JUSTIN CHANG, BYLINE: While it remains to be seen what this year’s Oscars will look like, impacted by COVID. I’m assuming there will be an Oscar winner for Best International Feature Film, the category that until recently was known as Best Foreign Language Film. I am far from having seen the 93 films selected, a record for the academy. But I’m happy to recommend two, two dramatic thrillers that demonstrate the power and persistence of love.

The Hungarian Submission has one of the best tracks I’ve heard in years. This is called “Preparations to be together for an unknown period of time”. The movie itself is also pretty formidable, a dizzying film noir that never goes where you expect it to be. Natasa Stork plays Marta, a brilliant Hungarian-born neurosurgeon who lives and works in New Jersey. A month earlier, she met a doctor named Janos there at a medical conference. They spent a night together and agreed to meet again soon in Budapest. But when she arrives at the agreed meeting point, Janos is not there. And when she tracks him down, he pretends not to recognize her. Marta almost goes home, but suddenly changes her mind.

She begins to engage in what appears to be extreme obsessive behavior, renting an apartment in Budapest and finding a job at the hospital where Janos works. Is Janos lying? Or did she somehow envision their original brief encounter? What makes the puzzle so fascinating is that Marta seems motivated not only by desire, but scientific curiosity as well. The film is based on a delightfully strange paradox. She is an expert in the human brain questioning the limits of her own knowledge. And writer-director Lili Horvat delves deeper into the mystery with eerie camera angles and intense color in what looks like an homage to Alfred Hitchcock’s “Vertigo,” the ultimate film about romantic obsession and fallacy. identity.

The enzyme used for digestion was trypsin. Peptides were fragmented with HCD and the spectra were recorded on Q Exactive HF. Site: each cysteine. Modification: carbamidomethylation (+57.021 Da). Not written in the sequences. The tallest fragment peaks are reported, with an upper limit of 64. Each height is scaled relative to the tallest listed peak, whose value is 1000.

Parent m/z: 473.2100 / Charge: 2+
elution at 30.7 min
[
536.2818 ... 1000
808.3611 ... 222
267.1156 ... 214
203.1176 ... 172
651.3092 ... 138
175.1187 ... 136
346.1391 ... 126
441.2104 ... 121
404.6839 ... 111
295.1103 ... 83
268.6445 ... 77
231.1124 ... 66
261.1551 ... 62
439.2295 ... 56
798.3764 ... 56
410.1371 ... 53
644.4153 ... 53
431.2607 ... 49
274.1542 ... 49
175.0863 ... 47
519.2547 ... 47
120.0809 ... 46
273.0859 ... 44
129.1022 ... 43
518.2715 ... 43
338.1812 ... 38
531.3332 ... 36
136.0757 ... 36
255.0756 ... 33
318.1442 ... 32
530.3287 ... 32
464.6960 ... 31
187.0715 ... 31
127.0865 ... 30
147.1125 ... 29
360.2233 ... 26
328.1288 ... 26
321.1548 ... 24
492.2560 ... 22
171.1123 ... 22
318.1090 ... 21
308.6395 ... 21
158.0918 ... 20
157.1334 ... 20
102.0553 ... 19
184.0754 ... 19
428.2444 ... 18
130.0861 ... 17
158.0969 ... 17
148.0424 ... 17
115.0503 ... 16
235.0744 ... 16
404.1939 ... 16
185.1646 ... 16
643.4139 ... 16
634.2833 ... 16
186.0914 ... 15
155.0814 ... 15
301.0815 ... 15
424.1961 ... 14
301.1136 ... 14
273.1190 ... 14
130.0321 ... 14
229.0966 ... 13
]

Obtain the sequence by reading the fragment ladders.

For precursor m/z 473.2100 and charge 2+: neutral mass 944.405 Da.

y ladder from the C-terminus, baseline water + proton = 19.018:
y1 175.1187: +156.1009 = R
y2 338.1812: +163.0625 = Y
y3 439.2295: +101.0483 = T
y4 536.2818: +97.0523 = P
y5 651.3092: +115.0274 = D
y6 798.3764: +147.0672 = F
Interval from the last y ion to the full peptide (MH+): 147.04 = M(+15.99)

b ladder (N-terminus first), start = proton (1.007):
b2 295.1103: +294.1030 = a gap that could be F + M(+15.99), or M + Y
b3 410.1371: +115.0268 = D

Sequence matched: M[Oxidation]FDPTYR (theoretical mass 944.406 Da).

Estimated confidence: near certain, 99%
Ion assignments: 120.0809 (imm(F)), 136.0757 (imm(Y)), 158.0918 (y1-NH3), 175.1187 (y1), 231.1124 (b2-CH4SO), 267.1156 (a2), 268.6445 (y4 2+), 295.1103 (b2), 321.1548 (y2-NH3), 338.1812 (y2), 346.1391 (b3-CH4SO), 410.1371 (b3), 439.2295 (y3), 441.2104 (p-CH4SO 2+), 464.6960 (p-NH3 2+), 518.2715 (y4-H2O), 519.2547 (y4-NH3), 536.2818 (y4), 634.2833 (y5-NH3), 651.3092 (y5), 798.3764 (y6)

But if “Vertigo” was all about a man’s urge to mold and shape the woman of his dreams, “Preparations To Be Together” is about a woman trying to figure out if the man of her dreams exists. same. Telling the story from Marta’s perspective, the film picks up the femme fatale’s film noir trope and slyly reverses it. It’s fascinating to watch her pursue Janos, who then slowly begins to pursue her. Natasa Stork gives an extraordinary performance as Marta, her piercing and intelligent gaze at times turned into a silent close-up. Her eyes are not just windows to her soul. They reveal the inner workings of a truly beautiful mind.